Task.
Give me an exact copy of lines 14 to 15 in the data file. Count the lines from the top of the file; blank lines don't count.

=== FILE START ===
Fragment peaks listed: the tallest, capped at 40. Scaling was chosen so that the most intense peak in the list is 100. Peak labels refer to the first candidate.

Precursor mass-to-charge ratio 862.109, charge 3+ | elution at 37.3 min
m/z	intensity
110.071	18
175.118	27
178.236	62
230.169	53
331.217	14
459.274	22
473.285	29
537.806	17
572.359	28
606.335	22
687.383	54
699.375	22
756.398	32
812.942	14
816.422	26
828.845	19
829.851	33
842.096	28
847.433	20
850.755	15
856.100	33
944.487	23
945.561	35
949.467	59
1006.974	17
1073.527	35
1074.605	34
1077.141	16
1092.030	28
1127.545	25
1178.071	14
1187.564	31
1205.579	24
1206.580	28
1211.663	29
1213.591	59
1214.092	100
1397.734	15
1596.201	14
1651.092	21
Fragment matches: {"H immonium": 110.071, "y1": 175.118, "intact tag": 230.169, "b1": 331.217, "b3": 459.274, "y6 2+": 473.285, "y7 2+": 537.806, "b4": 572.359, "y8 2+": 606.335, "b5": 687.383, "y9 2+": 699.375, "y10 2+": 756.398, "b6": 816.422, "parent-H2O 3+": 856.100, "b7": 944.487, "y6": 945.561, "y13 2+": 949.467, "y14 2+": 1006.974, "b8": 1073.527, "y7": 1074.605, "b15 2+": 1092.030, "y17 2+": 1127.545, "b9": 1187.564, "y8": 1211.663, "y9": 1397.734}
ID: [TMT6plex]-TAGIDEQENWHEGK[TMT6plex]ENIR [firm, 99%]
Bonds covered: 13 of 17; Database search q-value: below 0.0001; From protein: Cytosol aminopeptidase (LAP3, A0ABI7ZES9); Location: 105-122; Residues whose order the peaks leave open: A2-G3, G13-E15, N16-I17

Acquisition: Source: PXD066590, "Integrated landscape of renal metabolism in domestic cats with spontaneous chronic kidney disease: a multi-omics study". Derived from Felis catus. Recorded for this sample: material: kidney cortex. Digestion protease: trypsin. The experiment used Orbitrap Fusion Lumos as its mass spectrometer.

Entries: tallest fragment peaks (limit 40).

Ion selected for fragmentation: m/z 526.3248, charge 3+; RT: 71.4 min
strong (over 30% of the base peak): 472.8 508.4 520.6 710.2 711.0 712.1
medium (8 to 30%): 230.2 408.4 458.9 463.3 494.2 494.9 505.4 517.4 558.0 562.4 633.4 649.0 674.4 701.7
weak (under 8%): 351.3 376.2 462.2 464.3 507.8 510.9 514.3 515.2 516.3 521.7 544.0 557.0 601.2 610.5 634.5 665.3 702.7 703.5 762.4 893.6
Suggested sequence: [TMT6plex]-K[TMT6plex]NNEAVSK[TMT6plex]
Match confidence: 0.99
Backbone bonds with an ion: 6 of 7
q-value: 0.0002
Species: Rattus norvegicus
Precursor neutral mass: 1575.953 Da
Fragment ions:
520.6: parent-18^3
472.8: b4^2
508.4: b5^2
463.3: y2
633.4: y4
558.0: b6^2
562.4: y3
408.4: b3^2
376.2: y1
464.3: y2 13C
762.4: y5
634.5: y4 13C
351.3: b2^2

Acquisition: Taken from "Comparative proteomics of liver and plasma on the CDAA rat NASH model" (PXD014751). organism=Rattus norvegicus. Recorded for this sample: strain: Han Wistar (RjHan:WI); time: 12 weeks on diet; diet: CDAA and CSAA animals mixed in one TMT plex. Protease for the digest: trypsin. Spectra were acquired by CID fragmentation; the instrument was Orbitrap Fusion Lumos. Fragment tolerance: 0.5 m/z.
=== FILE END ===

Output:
687.383	54
699.375	22